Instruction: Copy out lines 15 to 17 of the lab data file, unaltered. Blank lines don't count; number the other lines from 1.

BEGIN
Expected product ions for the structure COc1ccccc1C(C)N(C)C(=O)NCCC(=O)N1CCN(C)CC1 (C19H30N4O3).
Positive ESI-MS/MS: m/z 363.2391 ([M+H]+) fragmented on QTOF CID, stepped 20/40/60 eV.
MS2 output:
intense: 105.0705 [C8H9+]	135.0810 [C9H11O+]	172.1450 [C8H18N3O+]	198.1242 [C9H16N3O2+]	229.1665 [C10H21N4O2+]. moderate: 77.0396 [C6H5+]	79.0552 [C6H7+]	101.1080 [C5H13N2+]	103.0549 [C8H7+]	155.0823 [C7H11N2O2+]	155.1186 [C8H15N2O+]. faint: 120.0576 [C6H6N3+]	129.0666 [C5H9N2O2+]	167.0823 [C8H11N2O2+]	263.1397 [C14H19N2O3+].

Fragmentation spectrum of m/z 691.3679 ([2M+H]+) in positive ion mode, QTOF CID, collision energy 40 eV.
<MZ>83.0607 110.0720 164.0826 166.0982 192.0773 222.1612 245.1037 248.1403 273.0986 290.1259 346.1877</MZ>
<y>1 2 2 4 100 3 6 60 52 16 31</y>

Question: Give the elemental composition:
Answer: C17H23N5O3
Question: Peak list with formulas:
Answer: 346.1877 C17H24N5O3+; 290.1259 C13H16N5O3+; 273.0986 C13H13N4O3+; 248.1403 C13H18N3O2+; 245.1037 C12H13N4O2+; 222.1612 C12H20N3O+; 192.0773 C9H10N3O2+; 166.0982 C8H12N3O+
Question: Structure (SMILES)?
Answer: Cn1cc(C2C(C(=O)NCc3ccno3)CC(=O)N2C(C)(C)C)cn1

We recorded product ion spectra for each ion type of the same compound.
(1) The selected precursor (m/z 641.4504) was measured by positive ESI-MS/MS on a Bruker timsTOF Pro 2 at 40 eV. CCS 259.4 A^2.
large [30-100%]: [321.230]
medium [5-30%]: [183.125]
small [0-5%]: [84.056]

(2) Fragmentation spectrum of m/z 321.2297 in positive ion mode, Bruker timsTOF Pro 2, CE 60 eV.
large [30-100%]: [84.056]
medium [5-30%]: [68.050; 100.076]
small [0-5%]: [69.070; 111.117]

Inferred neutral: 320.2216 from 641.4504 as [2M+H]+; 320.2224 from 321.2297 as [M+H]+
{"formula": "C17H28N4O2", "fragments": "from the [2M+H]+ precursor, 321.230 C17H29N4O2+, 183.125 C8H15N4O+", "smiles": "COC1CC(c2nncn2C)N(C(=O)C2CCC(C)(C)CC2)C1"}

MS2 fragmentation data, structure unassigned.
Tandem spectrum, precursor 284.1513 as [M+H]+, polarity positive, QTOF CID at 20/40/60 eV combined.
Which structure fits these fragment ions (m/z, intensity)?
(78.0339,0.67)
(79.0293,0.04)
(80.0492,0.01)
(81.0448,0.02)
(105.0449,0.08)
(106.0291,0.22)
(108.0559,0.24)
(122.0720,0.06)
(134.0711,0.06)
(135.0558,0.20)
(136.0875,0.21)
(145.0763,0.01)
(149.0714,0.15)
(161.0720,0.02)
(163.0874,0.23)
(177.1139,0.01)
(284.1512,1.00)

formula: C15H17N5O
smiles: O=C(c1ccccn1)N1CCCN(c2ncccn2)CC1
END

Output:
(1) The selected precursor (m/z 641.4504) was measured by positive ESI-MS/MS on a Bruker timsTOF Pro 2 at 40 eV. CCS 259.4 A^2.
large [30-100%]: [321.230]
medium [5-30%]: [183.125]